June 6, 2022 report
Making blockchains more efficient: Calculate a useful task as part of the consensus mechanism
A combined team of researchers from Shanghai Jiao Tong University and Tsinghua University has found a possible way to make blockchain processing more efficient—by calculating something useful as part of the consensus mechanism. In their paper published in the journal Nature Energy, the group suggests a useful task that could fit the bill would involve calculations engaged in optimizing energy systems. Mahmoud Mahmoud, with North Carolina A&T State University, has published a News & Views piece in the same journal issue outlining the work done by the team in China.
Blockchains have been in the news of late due to their use in securing decentralized transactions, such as those used by the cryptocurrency system Bitcoin. One criticism of such systems has been the large amount of energy wasted in performing useless calculations. Such calculations are performed as part of the consensus mechanism that ensures trust between two or more entities engaging in transactions.
With blockchains, two consensus mechanisms have been developed: "proof of work" and "proof of stack." In the former, those involved in a transaction must perform a trivial task, such as solving a puzzle. In the latter, random entities validate transactions. In this new effort, the researchers are proposing that rather than generating random puzzles, the proof of work approach could calculate something useful, such as energy optimization strategies for a given system.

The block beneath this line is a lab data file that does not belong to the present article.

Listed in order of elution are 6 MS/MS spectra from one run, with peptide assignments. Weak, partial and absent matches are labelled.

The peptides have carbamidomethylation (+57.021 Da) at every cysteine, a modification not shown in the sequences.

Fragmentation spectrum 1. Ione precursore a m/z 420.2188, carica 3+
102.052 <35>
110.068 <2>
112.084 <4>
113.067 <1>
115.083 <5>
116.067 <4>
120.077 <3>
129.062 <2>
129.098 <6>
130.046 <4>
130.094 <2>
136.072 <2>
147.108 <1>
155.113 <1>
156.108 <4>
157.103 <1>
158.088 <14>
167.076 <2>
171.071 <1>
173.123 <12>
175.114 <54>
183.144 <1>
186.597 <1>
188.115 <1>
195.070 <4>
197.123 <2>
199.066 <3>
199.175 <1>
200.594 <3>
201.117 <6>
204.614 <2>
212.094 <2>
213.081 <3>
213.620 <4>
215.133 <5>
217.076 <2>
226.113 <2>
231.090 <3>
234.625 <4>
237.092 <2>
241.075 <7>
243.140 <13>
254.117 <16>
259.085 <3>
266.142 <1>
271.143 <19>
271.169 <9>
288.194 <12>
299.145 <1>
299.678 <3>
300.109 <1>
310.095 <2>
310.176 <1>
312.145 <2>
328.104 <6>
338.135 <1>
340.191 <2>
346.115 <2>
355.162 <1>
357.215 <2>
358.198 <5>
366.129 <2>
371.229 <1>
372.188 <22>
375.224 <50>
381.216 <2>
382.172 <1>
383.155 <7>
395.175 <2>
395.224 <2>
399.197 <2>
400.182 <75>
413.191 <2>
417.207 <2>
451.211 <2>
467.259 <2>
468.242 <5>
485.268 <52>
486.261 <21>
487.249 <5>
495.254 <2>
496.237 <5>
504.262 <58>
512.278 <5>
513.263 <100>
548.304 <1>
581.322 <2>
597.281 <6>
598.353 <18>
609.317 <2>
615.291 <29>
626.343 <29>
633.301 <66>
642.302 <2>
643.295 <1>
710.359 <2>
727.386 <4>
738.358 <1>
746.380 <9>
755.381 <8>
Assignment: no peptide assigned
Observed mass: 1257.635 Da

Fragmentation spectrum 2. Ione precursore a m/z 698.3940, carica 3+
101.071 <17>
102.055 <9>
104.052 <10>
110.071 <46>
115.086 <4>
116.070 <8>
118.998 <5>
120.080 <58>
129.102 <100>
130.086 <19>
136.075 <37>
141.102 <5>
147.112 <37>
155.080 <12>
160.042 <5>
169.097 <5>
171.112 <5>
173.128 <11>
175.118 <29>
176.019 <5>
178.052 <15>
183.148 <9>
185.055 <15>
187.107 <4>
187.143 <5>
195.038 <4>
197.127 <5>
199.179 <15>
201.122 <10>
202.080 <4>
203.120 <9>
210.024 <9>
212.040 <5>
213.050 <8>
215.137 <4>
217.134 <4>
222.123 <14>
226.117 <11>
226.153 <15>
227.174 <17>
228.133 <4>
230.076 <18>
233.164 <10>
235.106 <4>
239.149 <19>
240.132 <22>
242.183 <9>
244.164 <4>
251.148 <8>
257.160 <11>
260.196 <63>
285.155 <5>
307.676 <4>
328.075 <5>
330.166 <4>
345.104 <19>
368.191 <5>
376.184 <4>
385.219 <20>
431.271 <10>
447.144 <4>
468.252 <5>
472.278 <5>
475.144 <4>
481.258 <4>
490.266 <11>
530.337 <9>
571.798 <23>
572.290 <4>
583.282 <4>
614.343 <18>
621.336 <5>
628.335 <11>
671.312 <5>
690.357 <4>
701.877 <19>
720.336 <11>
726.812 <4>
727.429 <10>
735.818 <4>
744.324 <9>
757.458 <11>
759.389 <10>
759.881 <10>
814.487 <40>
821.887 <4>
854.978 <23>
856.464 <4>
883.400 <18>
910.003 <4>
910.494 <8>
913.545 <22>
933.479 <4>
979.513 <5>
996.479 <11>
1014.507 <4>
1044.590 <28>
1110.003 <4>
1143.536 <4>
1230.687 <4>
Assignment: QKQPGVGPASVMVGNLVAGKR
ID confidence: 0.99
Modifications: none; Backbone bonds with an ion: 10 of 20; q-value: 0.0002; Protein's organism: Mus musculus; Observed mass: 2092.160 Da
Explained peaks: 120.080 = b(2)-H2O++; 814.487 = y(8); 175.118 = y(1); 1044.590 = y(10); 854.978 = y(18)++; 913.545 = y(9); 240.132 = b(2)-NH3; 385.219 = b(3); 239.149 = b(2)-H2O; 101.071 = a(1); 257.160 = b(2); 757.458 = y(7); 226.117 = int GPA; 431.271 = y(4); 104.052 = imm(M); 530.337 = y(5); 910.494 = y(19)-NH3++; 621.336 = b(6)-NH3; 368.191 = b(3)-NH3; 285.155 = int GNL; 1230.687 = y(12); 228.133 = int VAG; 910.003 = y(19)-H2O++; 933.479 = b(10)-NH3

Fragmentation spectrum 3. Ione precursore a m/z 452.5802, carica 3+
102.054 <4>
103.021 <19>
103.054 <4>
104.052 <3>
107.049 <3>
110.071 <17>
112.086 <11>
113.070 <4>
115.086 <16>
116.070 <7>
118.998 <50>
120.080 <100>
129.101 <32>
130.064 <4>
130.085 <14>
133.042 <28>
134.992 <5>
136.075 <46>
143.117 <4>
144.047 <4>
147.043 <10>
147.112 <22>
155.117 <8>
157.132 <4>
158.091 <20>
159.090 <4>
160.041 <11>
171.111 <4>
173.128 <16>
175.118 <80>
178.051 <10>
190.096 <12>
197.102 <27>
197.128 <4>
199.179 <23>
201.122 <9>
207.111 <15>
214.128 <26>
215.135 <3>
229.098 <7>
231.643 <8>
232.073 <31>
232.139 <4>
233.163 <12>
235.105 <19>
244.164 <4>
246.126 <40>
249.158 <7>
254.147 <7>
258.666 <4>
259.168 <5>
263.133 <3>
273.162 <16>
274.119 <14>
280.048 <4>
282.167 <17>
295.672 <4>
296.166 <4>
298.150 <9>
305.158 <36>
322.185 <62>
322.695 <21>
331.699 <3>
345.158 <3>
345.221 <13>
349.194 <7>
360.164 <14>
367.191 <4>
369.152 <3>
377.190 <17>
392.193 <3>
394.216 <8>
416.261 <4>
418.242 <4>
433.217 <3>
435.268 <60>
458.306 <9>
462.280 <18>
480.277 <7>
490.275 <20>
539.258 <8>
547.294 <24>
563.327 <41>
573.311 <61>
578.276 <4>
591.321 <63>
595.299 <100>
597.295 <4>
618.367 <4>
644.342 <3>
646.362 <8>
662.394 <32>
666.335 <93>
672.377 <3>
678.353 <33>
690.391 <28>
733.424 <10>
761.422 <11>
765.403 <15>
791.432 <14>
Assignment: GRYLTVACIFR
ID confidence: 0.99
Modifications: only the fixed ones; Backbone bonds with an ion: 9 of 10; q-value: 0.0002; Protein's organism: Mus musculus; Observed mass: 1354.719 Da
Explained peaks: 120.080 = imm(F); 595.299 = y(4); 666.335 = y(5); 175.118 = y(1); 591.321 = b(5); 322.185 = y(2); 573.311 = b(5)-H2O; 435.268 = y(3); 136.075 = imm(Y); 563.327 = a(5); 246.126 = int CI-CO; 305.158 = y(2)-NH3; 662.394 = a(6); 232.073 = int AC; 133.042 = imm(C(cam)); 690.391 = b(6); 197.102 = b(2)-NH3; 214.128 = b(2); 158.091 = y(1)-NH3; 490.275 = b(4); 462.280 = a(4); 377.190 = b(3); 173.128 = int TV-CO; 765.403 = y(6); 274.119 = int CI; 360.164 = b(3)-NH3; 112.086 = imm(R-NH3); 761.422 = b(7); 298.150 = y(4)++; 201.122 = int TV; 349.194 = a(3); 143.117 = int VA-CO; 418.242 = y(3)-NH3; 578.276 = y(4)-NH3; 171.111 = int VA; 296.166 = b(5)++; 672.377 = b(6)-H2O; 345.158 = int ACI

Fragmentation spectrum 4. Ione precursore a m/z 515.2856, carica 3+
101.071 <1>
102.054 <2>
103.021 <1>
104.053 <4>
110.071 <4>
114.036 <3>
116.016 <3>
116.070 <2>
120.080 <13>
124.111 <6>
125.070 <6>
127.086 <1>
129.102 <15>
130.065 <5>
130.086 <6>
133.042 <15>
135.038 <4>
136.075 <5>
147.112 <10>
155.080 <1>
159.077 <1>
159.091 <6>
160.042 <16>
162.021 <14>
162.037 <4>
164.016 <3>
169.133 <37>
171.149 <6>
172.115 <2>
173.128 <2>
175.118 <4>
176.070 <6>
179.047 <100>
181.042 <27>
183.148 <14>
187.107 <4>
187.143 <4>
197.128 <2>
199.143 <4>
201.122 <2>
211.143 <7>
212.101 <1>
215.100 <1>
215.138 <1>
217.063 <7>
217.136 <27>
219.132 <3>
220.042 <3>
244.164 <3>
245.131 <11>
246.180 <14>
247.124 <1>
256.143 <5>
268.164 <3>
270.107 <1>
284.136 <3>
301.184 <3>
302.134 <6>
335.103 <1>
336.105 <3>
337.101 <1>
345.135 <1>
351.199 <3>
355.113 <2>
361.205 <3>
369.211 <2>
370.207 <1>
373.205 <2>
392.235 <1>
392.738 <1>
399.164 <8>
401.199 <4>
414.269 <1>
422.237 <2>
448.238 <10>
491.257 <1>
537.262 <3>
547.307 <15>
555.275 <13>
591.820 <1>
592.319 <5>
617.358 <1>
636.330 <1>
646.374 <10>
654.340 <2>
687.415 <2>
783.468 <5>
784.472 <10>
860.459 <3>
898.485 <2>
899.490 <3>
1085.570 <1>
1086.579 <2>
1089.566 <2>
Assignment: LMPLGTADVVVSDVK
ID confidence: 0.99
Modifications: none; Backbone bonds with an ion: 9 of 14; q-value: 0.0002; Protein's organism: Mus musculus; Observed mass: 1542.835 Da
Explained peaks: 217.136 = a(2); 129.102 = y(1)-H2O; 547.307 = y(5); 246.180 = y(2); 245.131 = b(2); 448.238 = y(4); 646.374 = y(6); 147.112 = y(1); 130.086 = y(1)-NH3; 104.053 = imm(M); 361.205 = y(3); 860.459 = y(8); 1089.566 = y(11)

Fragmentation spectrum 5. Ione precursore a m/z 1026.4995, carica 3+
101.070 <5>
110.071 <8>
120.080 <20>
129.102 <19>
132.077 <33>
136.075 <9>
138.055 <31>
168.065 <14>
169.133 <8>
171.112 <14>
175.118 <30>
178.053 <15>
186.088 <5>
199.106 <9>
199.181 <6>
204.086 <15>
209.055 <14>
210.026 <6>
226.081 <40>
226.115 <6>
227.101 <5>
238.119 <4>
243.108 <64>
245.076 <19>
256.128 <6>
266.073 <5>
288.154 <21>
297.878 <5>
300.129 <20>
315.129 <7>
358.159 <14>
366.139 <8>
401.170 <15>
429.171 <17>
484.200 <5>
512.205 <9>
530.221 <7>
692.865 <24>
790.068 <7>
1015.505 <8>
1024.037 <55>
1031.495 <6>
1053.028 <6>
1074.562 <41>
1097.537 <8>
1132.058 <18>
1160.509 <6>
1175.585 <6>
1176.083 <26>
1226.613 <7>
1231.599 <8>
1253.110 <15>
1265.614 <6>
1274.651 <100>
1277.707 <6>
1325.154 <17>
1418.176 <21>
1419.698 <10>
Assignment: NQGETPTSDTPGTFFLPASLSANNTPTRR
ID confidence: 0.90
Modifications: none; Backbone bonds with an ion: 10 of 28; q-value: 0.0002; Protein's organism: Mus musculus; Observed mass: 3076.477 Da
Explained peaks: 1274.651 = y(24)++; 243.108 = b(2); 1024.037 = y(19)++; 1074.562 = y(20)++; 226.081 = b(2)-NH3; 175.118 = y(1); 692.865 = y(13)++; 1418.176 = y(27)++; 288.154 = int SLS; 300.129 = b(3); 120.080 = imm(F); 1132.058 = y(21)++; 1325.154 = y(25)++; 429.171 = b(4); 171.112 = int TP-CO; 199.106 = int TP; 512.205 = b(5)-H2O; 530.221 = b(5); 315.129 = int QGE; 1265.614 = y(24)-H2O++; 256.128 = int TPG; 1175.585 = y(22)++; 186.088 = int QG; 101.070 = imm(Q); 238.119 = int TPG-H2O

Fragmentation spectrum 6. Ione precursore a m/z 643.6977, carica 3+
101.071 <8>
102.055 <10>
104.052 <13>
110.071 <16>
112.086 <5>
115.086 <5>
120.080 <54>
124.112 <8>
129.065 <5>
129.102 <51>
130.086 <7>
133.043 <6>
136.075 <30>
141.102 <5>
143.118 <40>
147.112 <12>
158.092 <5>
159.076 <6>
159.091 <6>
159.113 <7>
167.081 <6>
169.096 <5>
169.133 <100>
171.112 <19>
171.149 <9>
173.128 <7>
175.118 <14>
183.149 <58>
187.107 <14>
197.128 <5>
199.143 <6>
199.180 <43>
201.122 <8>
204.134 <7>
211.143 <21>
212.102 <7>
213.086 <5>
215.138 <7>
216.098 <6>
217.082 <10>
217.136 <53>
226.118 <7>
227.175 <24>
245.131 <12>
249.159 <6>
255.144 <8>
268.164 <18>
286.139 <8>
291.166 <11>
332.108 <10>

The team suggests calculating energy optimization strategies is a good match for blockchains due to their inherent energy inefficiencies. They propose the replacement for the puzzle generator could be named Proof of Solution (PoSo). And to make their point, they have tested the idea using two real-world scenarios. The first involved calculating the best way to distribute electricity production for the University of Manchester—a campus with several different ways to generate electricity. Such a system would have to determine which generators to use under different scenarios. The second test idea involved much the same task for the city of Suzhou, China.
The researchers suggest that in addition to doing something useful during the consensus part of blockchain transactions, such a system would also be more difficult for nefarious types to game.
Mahmoud N. Mahmoud, Putting proof of work to work, Nature Energy (2022). DOI: 10.1038/s41560-022-01034-5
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